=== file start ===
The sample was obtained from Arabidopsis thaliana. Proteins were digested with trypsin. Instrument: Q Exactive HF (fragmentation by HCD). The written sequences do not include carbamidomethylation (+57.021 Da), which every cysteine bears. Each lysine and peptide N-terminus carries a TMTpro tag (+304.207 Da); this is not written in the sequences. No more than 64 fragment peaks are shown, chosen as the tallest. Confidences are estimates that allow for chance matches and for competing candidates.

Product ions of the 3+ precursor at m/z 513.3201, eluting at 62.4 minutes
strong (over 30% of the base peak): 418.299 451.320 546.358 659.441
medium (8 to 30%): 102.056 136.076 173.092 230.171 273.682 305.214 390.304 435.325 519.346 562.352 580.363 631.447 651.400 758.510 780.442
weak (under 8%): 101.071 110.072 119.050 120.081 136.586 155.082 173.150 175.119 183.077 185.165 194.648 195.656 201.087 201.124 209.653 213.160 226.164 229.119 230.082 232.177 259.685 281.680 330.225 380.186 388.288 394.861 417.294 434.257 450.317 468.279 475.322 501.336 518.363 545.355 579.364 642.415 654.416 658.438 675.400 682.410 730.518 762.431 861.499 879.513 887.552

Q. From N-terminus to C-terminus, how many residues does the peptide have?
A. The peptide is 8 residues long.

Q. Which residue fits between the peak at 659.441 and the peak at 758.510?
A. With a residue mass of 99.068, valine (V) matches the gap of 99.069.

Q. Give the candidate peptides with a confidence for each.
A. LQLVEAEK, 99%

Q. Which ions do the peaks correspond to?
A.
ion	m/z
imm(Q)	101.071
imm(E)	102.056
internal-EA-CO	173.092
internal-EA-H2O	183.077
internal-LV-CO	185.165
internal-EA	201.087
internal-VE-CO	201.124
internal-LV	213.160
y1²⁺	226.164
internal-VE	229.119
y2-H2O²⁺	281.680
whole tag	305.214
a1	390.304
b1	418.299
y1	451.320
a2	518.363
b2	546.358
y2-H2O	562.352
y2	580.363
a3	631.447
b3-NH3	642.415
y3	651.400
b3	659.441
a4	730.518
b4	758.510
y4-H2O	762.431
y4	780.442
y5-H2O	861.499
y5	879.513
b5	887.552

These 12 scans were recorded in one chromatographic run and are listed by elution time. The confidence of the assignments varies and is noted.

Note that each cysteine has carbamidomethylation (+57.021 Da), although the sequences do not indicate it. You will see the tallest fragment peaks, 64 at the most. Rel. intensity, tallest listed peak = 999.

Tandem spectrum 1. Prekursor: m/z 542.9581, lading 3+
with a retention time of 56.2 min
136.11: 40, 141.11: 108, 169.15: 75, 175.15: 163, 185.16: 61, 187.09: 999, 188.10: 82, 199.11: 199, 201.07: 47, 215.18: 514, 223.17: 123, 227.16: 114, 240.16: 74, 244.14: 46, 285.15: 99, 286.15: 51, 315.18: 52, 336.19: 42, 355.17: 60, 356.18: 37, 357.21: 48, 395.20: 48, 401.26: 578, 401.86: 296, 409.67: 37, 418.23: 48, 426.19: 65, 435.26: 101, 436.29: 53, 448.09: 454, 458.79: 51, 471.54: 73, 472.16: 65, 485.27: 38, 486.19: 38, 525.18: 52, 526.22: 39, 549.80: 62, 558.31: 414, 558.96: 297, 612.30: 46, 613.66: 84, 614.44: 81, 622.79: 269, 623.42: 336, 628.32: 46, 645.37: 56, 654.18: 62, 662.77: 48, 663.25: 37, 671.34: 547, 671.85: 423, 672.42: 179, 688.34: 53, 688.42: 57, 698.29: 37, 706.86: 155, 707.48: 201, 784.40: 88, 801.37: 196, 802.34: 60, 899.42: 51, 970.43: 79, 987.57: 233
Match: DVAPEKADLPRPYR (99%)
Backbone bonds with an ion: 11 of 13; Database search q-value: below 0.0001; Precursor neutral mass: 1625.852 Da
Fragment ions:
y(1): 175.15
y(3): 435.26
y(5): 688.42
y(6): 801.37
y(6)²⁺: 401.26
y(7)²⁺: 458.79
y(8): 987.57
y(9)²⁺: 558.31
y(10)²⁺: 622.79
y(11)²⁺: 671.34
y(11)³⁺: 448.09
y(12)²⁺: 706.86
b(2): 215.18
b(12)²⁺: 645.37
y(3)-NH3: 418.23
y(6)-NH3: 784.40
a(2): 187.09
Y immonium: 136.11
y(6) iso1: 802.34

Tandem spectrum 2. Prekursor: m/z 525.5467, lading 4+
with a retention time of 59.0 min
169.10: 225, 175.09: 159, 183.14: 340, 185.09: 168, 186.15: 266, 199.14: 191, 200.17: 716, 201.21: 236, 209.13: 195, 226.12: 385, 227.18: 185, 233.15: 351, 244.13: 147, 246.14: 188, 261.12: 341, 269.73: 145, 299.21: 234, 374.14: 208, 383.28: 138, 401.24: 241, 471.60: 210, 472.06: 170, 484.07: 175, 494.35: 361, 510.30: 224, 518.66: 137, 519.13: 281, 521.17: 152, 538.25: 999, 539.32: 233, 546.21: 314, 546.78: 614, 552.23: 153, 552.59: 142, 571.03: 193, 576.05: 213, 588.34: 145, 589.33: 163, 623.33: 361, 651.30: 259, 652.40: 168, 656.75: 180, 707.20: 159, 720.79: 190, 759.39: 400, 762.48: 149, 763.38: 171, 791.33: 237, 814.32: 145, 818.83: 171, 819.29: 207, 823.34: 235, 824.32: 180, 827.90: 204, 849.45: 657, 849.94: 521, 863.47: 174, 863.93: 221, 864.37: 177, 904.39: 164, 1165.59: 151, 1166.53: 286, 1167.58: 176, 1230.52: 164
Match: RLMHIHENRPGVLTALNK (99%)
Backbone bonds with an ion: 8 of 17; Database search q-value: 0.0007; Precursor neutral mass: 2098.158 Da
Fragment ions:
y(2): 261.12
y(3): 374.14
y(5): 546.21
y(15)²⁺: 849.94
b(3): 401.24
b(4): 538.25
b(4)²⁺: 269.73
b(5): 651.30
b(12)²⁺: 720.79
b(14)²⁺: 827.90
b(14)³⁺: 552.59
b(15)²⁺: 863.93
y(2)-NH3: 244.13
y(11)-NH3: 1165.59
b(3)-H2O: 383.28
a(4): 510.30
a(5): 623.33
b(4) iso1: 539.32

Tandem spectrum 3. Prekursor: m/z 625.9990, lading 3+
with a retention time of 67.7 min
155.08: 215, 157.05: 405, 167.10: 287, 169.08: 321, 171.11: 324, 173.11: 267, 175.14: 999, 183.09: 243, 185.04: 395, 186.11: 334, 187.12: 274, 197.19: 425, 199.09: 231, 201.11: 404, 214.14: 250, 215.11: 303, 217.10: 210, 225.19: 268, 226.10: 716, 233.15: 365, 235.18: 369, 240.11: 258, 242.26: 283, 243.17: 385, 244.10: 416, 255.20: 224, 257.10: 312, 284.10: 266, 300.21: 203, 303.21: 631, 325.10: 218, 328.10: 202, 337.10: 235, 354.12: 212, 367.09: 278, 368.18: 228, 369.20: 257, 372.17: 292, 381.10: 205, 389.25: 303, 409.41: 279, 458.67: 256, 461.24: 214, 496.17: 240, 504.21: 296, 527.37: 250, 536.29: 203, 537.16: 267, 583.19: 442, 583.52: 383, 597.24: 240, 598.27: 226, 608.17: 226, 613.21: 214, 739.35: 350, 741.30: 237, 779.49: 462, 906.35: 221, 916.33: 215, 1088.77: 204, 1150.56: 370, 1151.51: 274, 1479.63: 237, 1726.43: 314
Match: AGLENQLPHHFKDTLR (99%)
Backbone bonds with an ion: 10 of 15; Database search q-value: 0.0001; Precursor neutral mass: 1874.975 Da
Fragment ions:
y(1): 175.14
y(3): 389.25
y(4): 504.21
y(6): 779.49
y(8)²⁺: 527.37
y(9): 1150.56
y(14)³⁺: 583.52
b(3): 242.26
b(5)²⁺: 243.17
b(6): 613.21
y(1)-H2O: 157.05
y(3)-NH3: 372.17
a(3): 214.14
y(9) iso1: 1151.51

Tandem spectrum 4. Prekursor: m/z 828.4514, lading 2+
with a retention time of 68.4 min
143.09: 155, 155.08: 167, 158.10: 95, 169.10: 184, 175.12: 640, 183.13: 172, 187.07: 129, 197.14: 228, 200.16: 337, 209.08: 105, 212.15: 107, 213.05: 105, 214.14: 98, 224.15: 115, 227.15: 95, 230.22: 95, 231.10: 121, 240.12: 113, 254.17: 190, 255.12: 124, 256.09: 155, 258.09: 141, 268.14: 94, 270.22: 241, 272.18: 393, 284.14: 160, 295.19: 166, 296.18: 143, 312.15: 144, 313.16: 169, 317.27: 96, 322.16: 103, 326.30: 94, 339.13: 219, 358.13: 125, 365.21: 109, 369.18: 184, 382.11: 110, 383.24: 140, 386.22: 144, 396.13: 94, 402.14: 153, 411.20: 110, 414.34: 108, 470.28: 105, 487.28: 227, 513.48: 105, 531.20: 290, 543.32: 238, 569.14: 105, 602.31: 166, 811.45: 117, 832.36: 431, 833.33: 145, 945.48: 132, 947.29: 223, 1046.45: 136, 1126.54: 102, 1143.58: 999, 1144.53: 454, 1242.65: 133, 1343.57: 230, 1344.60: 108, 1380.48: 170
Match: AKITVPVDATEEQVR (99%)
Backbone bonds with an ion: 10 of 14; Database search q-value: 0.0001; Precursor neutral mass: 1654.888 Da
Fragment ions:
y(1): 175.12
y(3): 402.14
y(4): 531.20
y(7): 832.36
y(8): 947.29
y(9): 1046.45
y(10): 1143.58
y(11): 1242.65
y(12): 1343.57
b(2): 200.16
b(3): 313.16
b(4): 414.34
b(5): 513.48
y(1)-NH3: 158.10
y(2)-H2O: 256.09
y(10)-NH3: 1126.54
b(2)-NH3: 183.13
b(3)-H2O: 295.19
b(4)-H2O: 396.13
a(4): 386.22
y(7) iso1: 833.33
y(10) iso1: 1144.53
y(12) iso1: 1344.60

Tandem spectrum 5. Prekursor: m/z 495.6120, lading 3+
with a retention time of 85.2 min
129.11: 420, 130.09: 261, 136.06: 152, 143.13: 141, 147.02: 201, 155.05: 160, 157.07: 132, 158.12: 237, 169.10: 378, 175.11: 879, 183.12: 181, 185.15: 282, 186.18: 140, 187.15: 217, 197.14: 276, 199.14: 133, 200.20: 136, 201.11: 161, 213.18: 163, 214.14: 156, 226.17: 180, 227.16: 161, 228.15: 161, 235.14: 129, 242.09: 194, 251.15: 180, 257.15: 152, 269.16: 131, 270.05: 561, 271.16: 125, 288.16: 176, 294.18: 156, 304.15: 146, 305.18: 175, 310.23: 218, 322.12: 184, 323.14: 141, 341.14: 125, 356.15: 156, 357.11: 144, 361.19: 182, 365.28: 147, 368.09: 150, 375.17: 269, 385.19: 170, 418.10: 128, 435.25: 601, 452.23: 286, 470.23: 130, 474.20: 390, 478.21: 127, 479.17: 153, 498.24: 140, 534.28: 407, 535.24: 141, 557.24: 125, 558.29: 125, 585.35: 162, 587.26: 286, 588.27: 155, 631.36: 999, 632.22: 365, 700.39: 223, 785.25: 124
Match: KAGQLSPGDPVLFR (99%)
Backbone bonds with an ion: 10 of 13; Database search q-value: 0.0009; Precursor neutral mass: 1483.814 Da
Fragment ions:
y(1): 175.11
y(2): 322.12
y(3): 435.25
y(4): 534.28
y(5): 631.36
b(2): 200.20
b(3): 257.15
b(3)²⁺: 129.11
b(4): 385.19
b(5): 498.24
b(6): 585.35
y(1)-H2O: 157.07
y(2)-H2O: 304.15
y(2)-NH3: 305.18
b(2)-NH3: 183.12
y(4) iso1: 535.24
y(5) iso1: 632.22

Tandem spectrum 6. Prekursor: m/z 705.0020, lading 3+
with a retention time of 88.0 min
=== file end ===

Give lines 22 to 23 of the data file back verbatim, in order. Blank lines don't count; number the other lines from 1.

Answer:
internal-LV	213.160
y1²⁺	226.164